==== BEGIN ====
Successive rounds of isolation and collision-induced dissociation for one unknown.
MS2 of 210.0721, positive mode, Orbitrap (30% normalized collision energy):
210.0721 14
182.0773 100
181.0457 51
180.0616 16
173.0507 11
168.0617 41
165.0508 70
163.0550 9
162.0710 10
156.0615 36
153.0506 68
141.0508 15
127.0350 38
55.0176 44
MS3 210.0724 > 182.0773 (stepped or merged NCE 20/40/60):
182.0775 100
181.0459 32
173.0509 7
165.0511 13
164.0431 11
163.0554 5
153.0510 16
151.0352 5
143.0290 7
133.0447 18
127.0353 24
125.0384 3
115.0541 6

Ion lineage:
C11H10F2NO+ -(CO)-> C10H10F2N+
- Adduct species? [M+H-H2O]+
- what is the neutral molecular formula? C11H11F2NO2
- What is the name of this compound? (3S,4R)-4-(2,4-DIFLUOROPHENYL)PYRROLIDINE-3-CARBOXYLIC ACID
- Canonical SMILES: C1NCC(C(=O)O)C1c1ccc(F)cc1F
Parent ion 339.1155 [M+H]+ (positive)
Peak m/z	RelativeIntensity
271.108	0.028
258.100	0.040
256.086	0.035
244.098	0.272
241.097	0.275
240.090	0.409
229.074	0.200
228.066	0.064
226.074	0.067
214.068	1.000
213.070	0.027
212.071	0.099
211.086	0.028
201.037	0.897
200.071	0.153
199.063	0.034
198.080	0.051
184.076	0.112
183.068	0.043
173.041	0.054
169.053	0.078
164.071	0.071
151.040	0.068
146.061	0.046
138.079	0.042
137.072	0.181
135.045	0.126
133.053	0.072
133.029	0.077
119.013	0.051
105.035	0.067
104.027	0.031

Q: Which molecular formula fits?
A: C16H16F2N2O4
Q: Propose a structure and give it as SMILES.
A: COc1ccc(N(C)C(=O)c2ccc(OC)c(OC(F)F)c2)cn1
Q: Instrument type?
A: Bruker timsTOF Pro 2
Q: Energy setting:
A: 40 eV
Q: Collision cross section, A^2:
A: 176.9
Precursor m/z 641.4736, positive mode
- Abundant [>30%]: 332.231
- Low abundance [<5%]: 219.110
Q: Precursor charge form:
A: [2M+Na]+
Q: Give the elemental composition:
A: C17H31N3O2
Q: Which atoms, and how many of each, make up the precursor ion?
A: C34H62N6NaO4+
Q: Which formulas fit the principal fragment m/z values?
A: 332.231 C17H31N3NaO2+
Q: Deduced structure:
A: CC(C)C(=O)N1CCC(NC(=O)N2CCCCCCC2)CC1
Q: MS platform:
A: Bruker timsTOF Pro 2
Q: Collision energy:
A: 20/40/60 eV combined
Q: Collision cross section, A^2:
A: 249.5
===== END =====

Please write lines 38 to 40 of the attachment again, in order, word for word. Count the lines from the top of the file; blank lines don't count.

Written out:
Peak m/z	RelativeIntensity
271.108	0.028
258.100	0.040